A team of researchers at the University of Minnesota, including CEMS Professors Lorraine Francis and C. Daniel Frisbie, has its sights set on treating the symptoms of tinnitus, the first in a line of neurological disorders — without the need for surgery. These experts, ranging from computer engineers to apparel designers, are working together to develop a groundbreaking new technology—thin, wearable electronics that attach to the skin and deliver low electric currents to specific regions of the brain and decrease symptoms of brain disorders. The project is part of MnDRIVE (Minnesota’s Discovery, Research and InnoVation Economy), a $36 million biennial investment by the state of Minnesota that aims to solve grand challenges.
Chris Kim, the project's lead principle investigator, needed the help of Francis and Frisbie to create complex circuits that carefully synchronize multiple nodes that all fire at different times. For the device to work as a wearable patch, researchers not only need to design thin, flexible electronics, but also an efficient method of making them. The team aims to refine a method called “roll-to-roll” printing that can produce flexible electronics more quickly and efficiently than the standard, time-consuming method of laying electrical components down in multiple layers.
This article first appeared in Inquiry, a publication of the University of Minnesota's Office of the Vice President for Research.
Chemical engineering post-doctoral scholar Alex Paulsen's recent article on supported metal catalysts for tunable cellulose pyrolysis to biofuels was featured on the cover of Catalysis Science & Technology. Funded by the U.S. Department of Energy - Early Career program within Basic Energy Sciences, the research provides the first proof-of-concept that high temperature chemistry of lignocellulosic materials can be directed via catalysts to valuable fuel molecules. The key advance was the demonstration of supported Palladium as a selective decarbonylation catalyst within cellulose at 500 deg C while maintaining high overall fuel yield. Paulsen works under the direction of CEMS Associate Professor Paul Dauenhauer.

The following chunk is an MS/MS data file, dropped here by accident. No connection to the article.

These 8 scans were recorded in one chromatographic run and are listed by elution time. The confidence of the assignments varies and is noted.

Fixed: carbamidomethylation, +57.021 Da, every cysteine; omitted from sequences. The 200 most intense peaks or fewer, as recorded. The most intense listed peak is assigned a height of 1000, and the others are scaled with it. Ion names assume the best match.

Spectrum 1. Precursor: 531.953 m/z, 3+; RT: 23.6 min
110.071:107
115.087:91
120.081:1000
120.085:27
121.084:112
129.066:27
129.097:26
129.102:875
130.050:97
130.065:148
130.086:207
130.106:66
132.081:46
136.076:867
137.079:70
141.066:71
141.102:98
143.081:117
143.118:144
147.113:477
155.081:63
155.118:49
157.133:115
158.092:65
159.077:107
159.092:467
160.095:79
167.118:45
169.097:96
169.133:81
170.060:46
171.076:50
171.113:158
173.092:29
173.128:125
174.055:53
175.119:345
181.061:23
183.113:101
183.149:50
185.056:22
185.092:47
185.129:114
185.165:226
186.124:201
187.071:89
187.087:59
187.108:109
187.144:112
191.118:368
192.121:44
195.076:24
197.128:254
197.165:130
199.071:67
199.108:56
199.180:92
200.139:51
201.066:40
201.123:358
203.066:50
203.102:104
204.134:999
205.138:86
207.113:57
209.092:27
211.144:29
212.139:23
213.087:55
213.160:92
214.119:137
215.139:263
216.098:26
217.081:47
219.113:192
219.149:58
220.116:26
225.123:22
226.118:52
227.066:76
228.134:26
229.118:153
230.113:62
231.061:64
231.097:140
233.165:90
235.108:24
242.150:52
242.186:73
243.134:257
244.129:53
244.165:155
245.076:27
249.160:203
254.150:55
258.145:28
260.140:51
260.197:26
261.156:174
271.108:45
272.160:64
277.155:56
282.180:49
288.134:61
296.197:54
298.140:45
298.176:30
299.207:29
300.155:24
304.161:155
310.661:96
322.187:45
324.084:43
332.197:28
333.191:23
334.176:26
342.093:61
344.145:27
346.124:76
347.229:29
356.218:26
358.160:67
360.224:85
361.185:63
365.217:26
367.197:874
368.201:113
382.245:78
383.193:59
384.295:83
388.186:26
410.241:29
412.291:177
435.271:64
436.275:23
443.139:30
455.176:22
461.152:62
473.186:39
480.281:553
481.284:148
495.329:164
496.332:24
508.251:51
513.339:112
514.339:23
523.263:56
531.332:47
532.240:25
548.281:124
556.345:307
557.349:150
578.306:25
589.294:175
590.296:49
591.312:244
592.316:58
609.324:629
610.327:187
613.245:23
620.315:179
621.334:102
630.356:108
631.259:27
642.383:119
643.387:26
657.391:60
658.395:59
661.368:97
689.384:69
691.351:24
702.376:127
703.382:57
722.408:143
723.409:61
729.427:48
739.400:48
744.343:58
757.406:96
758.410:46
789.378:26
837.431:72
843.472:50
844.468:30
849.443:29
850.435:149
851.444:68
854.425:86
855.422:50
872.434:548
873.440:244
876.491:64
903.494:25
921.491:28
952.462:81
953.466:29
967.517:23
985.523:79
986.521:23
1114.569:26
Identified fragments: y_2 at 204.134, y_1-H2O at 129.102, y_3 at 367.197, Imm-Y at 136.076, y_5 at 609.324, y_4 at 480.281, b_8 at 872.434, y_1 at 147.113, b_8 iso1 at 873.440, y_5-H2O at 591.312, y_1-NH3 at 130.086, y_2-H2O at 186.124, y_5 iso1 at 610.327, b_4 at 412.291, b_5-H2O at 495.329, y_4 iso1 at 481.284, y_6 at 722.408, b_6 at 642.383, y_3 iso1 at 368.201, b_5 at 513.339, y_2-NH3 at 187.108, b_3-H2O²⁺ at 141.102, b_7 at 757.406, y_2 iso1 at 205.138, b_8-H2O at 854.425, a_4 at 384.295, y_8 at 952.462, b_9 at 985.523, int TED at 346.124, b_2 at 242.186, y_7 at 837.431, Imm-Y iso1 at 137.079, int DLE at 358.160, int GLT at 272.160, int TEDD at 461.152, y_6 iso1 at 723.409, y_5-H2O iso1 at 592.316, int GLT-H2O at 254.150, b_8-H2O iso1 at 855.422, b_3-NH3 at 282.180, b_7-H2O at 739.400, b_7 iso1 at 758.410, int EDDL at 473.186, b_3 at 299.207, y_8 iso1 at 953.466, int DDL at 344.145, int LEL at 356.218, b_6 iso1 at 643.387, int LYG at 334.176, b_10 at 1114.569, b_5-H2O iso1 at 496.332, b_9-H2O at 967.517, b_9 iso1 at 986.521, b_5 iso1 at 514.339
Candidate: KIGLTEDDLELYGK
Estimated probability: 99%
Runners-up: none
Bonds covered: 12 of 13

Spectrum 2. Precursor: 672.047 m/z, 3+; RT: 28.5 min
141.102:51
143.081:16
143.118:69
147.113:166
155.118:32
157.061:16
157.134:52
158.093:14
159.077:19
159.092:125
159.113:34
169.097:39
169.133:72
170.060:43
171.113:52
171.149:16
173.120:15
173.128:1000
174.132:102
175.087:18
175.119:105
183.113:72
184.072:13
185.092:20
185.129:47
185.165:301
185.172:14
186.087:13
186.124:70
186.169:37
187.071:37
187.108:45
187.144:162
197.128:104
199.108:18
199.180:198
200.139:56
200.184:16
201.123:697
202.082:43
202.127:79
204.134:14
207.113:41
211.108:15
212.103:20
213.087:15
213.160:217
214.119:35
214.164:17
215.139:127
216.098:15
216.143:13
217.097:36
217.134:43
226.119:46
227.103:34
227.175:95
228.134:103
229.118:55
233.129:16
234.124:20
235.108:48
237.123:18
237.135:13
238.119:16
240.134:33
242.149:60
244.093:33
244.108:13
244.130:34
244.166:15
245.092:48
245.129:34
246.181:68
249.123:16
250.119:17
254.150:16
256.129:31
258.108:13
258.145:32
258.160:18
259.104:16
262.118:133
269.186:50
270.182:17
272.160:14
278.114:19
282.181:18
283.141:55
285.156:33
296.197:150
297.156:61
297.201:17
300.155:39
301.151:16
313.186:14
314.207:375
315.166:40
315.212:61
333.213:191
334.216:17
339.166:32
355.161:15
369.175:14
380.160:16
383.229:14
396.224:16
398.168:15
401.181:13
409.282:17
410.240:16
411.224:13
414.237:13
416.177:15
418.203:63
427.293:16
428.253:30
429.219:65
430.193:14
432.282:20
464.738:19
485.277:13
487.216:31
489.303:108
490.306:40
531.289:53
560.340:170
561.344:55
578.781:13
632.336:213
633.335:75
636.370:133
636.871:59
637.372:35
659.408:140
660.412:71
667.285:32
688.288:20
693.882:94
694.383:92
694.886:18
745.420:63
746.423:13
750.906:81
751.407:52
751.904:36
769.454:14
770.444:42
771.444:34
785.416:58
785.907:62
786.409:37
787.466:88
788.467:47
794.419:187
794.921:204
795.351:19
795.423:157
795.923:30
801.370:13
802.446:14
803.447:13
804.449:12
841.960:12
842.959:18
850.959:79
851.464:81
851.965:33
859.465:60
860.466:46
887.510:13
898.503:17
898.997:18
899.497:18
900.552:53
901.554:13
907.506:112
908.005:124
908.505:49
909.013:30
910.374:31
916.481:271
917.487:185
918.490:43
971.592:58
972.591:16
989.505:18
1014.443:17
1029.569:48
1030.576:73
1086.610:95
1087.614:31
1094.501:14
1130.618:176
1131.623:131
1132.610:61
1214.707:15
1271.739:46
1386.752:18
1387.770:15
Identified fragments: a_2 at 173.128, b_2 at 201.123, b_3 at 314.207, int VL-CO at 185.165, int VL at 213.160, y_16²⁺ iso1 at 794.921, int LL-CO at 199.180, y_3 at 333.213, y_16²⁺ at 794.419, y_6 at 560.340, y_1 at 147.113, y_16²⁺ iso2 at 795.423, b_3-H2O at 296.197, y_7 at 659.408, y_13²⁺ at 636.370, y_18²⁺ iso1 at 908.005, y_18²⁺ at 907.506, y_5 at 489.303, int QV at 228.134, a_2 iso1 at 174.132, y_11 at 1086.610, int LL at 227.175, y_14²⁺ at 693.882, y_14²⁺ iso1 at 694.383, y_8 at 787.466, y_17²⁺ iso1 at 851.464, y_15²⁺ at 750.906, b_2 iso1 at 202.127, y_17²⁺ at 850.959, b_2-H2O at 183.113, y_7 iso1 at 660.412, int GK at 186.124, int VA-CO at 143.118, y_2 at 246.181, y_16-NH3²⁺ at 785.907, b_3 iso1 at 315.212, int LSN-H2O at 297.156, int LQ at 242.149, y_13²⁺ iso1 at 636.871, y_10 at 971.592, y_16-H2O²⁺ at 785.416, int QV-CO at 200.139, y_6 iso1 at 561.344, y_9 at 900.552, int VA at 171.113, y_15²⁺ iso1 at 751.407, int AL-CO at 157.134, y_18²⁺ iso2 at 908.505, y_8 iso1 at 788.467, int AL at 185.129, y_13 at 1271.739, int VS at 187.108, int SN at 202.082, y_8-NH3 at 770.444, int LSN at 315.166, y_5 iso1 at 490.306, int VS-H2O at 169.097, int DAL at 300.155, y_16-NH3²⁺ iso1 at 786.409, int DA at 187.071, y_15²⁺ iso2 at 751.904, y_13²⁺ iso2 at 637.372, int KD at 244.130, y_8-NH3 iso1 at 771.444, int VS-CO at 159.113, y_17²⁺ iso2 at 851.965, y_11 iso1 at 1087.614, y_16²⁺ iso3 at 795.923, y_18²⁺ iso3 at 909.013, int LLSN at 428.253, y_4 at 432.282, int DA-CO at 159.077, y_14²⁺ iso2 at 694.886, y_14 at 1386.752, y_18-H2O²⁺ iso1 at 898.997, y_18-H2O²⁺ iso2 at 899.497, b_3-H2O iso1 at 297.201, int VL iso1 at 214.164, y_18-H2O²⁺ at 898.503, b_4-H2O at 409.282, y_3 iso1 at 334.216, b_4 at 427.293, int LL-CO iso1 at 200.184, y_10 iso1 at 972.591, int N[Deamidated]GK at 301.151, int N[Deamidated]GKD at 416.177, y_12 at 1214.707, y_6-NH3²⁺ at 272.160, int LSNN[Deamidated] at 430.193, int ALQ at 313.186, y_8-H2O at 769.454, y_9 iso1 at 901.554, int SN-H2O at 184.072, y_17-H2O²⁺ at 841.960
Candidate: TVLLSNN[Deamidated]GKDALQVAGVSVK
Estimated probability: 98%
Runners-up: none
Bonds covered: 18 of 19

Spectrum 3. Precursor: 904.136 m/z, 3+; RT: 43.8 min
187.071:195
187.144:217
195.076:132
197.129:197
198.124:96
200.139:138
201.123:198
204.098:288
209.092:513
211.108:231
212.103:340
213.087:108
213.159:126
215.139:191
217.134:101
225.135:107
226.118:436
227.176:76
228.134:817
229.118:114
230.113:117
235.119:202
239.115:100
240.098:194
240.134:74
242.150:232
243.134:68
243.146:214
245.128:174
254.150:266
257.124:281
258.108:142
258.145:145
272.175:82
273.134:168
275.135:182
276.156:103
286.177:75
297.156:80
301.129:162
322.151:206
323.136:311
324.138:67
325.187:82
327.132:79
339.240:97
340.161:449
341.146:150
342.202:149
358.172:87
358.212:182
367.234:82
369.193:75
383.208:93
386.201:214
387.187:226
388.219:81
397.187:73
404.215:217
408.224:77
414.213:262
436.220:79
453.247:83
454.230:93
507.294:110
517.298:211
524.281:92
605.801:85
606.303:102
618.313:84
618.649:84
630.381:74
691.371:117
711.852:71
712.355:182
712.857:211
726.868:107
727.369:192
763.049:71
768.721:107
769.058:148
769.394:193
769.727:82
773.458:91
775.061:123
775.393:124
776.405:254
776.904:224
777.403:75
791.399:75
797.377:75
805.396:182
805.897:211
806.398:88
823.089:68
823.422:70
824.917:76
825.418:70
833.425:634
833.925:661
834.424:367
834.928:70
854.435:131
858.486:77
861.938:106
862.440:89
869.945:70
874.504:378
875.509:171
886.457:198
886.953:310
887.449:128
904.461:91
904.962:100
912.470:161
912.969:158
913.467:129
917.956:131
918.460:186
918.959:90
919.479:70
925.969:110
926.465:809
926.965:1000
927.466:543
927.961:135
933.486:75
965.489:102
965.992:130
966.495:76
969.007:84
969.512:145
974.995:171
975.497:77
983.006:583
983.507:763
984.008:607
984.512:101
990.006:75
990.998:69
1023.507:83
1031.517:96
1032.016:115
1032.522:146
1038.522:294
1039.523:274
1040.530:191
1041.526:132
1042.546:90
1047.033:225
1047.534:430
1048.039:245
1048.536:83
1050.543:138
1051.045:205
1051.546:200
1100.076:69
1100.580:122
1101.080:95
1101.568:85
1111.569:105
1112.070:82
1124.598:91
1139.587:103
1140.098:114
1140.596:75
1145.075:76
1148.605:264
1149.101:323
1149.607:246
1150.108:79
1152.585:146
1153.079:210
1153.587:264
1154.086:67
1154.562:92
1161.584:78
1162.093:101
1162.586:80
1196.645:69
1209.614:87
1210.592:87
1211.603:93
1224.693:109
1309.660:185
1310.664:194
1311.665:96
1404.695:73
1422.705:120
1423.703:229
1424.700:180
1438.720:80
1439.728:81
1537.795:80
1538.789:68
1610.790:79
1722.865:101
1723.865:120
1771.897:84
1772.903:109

Professor Satish Kumar recently assumed the position of President of the International Society of Coating Science and Technology (ISCST). Kumar will hold this position for two years. He previously served as ISCST Vice President for the Americas, a position he was elected to in 2012. ISCST is a technical society formed by an international group of academic and industrial scientists and engineers to foster fundamental understanding of liquid-applied coating processes. ISCST serves as an interface between scholarly research and industrial practice: both are welcome but it is the interplay between the two that makes ISCST unique. Approximately two-thirds of current ISCST members are from industry, with the remainder coming from other places such as academia and national laboratories.
Professor Edward L. Cussler will present the 66th Institute Lecture in a special session at the AIChE Annual Meeting on November 19, 2014 in Atlanta, Georgia. Cussler will focus his remarks on "The Future of the Lecture" by describing both traditional elements and new alternatives to deliver lectures more effectively. The AIChE Institute Lecturer Award is given to a distinguished member of AIChE. Previous award recipients with ties to the Department include Frank Bates (2012), Andreas Acrivos (2000), and Rutherford Aris (1997).
Professor C. Daniel Frisbie has been appointed as Head of the Department of Chemical Engineering and Materials Science (CEMS) effective July 1, 2014. Regents Professor Frank S. Bates previously served in that role for 15 years. Frisbie, a Distinguished McKnight University Professor, has been a faculty member in CEMS since 1994 and served as a Director of Graduate Studies for Materials Science and Engineering from 2004 to 2013. Congratulations Dan!